medicine research

medicine research

Bladder cancer: causes, symptoms, diagnosis, treatment

Bladder cancer: causes, symptoms, diagnosis, treatment

Bladder cancer is a malignant tumor that grows from the walls of the organ. Non-invasive bladder cancer is located within the organ and is therefore easier to treat. The invasive form differs in that the tumor grows beyond the walls of the organ, and malignant cells infect other tissues.

Types and stages
Bladder tumors of malignant origin are divided into several types. The most commonly diagnosed urothelial and squamous cell carcinomas, adenocarcinoma. Sarcomas, lymphomas and other types are rare.

Depending on the size of the tumor, the following pathology stages are distinguished:

Stage I is characterized by the fact that the tumor is located on the mucous membrane.
Stage II – the neoplasm grows into the walls of the bladder, but does not spread to other organs.
Stage III is characterized by the fact that the tumor reaches a large size and grows through all layers of the organ wall.
Stage IV – metastases appear in the lymph nodes and other organs.
The causes of bladder cancer in women and men have not been precisely established, but it is known that the risk of developing the disease increases when exposed to the following factors:

diseases of the genitourinary system;
bad habits;
taking certain medications;
constant exposure to chemicals and carcinogens;
infections, etc.
How does the disease manifest itself?
Often in the early stages, the pathology proceeds without symptoms. Often, the first signs of bladder cancer appear when the tumor becomes large. Patients are usually worried about the following symptoms:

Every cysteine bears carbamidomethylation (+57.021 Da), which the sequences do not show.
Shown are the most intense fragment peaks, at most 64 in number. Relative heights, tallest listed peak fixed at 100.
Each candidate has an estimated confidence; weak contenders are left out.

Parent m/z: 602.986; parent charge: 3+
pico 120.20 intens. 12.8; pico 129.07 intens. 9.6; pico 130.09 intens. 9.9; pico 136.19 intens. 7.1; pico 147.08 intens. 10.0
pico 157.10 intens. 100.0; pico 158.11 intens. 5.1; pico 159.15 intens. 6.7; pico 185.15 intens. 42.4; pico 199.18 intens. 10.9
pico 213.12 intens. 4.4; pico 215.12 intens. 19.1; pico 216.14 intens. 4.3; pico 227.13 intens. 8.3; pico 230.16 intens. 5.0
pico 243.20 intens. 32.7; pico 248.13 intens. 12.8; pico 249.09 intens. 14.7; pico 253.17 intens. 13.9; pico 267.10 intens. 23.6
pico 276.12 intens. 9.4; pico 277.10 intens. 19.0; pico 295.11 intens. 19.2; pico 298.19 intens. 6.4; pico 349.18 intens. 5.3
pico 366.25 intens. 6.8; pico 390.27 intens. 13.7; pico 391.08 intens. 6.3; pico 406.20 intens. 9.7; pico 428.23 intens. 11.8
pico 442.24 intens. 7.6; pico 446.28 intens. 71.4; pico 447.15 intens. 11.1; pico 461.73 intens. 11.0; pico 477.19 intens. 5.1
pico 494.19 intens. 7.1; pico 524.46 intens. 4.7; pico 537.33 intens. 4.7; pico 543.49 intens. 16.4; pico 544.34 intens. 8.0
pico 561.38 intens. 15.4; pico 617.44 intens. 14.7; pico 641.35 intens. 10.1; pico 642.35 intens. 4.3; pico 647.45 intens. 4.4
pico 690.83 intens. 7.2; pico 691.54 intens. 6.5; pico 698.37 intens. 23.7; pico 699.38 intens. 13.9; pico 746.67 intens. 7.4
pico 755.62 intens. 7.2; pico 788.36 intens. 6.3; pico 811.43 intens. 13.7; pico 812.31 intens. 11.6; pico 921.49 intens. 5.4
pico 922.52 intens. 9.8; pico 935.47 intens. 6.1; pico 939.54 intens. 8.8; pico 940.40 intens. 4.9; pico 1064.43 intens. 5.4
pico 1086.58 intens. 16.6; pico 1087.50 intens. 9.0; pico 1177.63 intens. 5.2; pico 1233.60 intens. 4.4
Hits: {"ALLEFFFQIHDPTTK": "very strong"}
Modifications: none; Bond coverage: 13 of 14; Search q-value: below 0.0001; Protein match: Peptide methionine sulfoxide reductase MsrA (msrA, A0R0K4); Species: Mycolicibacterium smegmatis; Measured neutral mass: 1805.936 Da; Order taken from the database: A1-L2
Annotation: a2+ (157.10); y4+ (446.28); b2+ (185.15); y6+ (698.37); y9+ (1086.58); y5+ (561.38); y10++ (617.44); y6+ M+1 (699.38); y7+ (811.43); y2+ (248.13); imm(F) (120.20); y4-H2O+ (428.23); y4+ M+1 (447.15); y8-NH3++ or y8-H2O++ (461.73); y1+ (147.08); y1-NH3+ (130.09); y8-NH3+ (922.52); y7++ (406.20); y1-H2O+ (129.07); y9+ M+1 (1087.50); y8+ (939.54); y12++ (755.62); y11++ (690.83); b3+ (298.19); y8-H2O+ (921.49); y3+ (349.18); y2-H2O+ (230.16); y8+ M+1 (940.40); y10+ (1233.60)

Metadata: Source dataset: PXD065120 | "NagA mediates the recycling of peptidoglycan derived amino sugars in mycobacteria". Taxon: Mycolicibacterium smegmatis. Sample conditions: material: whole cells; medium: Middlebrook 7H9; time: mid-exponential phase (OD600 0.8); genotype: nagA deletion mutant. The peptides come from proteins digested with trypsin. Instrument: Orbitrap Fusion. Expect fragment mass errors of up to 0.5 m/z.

blood in urine (staining urine pink or red);
frequent urination, which is accompanied by discomfort and soreness;
swelling of the legs due to compression of the lymphatic vessels.
Pain in the lower abdomen and pelvic area appears in the later stages. Signs of intoxication are often present: weakness, drowsiness, fatigue and fever. Although symptoms may indicate another urinary tract disorder, testing should not be delayed when they appear.

How is bladder cancer diagnosed? A comprehensive examination is usually carried out, which includes:

Ultrasound of the bladder;
X-ray examinations;
computed tomography;
endoscopic examinations.
A complex of laboratory tests of blood and urine is also carried out. The bladder cancer test also includes an analysis for the presence of abnormal cells. If metastases are suspected, other organs are examined.

Basic principles of treatment
In most cases, treatment for bladder cancer involves surgery. In the non-invasive form, transurethral resection of the bladder wall is used. In advanced stages, a cystoectomy (removal of an organ) is performed. Modern treatments for bladder cancer also include radiation, chemotherapy, and immunotherapy.

What are the prognosis for bladder cancer?
Survival for bladder cancer directly depends on the stage at which the pathology is detected. In the early stages, the disease can be completely cured; the survival rate at 5 years is 85%. The situation is completely different when the disease is diagnosed at an advanced stage. The prognosis for bladder cancer in this case is less reassuring.

Bladder cancer prevention should be undertaken from a young age. It is important to give up bad habits and exclude exposure to chemicals (change jobs if necessary). You should also promptly treat urological diseases and regularly visit a doctor with burdened heredity.